Limitations of the study include a relatively short, 1-year study duration for the full sample, and 2 years for a smaller subgroup. However, the duration of this study is longer than most other studies on relational aggression and represents a step forward in assessing outcomes of aggression at longer intervals (Crick et al., 2006). Additionally, the representative, gender-balanced sample of the IYDS is a strength and an improvement over other studies on aggression and bullying that focus almost exclusively on boys. The study is limited by the small number of indicators used in measures of physical and relational aggression and the sole reliance on youth reports to assess predictors and outcomes (Werner & Crick, 2004). The analysis of distinct (mutually exclusive) subgroups of adolescents and the examination of promotive factors, although small in number and exploratory, make this study unique and valuable for prevention planning.
The writing of the manuscript was supported by grant #DA012140-04 from the National Institute on Drug Abuse. The contribution of John W. Toumbourou is supported as well by a Senior Research Fellowship, Victorian Health Promotion Foundation.
1Bullying, which can include physical, verbal, and relational forms of aggression is a chronic behavior in which there is an imbalance of power between the aggressor and victim. Here, we differentiate between relational and physical forms of aggression because we are interested in knowing whether these behaviors carry different consequences for youth. Others, too, have examined these as separable behaviors, although they are commonly analyzed together as indicators of general bullying.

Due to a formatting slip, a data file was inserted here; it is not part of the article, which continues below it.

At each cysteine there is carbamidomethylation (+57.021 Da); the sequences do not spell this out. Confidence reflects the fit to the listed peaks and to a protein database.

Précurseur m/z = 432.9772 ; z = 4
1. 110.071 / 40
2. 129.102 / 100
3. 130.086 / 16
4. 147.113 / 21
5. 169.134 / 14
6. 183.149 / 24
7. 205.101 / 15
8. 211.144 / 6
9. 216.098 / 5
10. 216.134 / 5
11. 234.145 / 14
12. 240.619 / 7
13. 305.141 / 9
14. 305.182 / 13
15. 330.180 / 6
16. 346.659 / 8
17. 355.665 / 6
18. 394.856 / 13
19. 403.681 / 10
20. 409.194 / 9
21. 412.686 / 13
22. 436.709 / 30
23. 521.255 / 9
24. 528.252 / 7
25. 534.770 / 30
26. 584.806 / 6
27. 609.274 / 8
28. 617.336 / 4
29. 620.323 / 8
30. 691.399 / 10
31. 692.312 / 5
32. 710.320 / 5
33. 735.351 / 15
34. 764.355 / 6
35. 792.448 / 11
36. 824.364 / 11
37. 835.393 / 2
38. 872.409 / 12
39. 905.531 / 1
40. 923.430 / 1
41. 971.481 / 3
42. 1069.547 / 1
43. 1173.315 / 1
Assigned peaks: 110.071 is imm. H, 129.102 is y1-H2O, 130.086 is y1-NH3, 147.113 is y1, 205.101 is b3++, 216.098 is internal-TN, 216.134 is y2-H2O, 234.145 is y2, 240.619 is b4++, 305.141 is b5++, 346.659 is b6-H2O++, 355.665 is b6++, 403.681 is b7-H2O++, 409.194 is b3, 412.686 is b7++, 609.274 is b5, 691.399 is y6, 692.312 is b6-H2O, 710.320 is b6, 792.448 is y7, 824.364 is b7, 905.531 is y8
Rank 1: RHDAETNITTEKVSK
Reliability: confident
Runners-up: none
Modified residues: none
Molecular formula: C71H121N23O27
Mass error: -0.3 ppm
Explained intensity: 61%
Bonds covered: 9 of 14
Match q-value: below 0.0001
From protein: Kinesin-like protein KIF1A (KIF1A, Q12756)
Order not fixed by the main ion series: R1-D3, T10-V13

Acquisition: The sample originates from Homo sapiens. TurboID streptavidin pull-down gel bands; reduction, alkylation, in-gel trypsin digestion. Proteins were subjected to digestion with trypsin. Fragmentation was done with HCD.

2It is important to note that analyses were done on the originally coded outcome variables and very similar results were achieved; results of analyses with dichotomous outcomes are reported because they were considered more appropriate to the scoring format and distribution of scores on the variables. Odds ratios derived from logistic regression are useful for understanding the strength of association between predictors and outcome and are easily understood in the context of predictive modeling. Although some information may be lost when the data are transformed, research suggests the loss of information due to rescaling of the data does not appreciably affect the substantive finds that emerge (Farrington & Loeber, 2000).
Todd I. Herrenkohl, Social Development Research Group, School of Social Work, University of Washington.
Richard F. Catalano, Social Development Research Group, School of Social Work, University of Washington.
Sheryl A. Hemphill, Centre for Adolescent Health, Murdoch Childrens Research Institute, Department of Paediatrics, The University of Melbourne and School of Psychology, Deakin University.
John W. Toumbourou, Centre for Adolescent Health, Murdoch Childrens Research Institute and School of Psychology, Deakin University Gee long, Victoria, Australia.